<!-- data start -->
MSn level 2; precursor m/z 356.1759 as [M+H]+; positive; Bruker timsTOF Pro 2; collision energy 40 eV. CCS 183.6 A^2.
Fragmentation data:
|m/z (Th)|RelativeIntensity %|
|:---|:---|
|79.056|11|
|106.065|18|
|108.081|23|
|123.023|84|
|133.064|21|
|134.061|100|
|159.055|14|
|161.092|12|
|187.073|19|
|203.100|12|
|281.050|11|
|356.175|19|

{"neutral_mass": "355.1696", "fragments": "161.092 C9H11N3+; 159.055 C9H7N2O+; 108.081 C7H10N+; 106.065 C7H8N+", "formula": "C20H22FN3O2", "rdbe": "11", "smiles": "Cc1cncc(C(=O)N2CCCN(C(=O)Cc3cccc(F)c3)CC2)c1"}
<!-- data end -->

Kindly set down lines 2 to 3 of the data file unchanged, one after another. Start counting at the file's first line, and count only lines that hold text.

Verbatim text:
Fragmentation data:
|m/z (Th)|RelativeIntensity %|